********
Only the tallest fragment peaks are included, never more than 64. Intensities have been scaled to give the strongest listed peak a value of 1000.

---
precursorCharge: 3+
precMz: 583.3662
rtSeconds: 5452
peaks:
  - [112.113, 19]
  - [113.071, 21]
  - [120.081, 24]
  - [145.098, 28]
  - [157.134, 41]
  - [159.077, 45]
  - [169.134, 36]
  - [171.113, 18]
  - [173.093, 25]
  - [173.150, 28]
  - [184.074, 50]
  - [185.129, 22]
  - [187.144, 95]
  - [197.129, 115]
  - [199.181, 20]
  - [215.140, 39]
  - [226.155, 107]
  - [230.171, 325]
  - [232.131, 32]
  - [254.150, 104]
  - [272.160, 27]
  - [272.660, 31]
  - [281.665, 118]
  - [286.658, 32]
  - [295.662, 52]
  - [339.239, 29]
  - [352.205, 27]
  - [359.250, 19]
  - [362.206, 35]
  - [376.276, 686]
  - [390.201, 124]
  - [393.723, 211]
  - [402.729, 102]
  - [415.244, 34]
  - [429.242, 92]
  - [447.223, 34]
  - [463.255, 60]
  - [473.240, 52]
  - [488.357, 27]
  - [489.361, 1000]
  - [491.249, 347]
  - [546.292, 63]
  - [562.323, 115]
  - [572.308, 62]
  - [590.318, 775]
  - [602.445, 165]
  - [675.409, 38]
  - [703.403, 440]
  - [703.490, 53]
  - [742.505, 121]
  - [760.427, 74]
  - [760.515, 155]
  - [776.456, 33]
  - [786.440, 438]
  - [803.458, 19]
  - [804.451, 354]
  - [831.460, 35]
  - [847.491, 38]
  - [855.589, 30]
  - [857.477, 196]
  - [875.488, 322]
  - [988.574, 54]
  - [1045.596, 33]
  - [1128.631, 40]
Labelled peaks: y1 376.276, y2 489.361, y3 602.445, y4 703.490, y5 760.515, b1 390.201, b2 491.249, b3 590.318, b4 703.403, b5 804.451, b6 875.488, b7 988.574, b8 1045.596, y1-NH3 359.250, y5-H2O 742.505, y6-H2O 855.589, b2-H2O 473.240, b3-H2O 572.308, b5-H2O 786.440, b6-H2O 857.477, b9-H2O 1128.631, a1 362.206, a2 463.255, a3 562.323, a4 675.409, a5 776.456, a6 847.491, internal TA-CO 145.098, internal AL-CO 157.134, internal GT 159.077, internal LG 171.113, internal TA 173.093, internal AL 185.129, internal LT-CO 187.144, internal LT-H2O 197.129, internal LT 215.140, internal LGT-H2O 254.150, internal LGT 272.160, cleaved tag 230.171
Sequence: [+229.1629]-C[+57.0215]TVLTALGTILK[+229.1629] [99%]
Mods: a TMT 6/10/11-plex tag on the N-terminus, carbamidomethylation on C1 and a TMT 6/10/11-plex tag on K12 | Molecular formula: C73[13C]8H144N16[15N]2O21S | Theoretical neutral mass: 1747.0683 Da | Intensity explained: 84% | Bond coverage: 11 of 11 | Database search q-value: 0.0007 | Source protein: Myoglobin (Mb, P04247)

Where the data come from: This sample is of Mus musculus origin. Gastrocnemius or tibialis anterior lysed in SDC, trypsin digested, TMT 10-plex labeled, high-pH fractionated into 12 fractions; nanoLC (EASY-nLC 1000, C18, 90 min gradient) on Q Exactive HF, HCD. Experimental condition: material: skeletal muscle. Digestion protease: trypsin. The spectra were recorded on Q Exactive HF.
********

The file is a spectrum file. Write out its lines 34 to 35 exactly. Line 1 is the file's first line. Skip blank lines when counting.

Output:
  - [359.250, 19]
  - [362.206, 35]